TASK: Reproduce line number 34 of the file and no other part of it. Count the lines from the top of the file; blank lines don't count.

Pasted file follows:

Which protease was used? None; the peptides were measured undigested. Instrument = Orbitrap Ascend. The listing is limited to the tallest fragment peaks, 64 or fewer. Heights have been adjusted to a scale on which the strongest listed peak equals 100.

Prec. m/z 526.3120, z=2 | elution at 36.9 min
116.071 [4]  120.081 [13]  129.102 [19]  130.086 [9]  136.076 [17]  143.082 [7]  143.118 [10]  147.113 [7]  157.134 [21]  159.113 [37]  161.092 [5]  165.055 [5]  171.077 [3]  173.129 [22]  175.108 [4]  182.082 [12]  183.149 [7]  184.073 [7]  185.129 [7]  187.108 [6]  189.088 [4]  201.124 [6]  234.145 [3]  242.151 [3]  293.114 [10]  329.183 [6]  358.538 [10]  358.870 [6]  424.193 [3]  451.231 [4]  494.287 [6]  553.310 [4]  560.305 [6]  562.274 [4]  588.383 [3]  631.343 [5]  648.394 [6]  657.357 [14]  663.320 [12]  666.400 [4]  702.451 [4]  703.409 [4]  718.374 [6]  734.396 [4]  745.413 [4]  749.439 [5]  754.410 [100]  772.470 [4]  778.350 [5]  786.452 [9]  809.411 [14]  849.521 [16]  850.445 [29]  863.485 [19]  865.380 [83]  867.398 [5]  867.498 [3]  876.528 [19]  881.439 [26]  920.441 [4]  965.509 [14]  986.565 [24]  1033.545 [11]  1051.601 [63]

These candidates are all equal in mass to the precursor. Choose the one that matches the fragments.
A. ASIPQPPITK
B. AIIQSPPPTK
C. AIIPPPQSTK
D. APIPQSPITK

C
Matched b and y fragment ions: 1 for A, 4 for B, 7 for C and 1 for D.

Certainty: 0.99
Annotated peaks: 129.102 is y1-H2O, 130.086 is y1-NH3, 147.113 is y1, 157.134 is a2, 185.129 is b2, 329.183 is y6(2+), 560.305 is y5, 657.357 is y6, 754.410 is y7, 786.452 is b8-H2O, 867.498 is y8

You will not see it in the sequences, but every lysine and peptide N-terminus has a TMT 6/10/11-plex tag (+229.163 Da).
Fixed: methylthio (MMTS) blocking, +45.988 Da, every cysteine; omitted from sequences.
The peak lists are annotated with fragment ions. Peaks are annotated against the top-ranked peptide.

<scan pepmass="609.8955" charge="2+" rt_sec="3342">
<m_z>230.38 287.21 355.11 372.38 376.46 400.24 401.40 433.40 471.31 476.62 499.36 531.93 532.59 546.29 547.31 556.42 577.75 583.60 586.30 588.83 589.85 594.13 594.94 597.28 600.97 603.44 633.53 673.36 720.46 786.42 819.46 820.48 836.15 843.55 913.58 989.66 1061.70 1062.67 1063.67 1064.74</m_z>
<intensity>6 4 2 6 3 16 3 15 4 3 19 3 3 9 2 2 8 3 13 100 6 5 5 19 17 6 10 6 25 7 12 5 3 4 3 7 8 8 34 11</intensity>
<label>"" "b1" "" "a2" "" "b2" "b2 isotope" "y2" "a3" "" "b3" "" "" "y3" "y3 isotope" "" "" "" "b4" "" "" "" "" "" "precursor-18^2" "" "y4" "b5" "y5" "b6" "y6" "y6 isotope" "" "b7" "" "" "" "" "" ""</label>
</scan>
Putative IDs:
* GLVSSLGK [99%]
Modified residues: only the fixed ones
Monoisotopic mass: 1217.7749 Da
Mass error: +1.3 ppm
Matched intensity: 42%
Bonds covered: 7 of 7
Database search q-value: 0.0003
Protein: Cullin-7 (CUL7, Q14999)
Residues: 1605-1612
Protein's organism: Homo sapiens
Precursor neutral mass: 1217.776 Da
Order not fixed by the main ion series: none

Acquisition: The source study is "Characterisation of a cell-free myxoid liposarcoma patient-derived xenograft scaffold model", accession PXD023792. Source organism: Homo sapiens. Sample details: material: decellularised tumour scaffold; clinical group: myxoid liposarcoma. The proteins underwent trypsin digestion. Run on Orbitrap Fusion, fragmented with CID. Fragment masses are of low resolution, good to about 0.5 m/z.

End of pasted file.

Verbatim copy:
Acquisition: The source study is "Characterisation of a cell-free myxoid liposarcoma patient-derived xenograft scaffold model", accession PXD023792. Source organism: Homo sapiens. Sample details: material: decellularised tumour scaffold; clinical group: myxoid liposarcoma. The proteins underwent trypsin digestion. Run on Orbitrap Fusion, fragmented with CID. Fragment masses are of low resolution, good to about 0.5 m/z.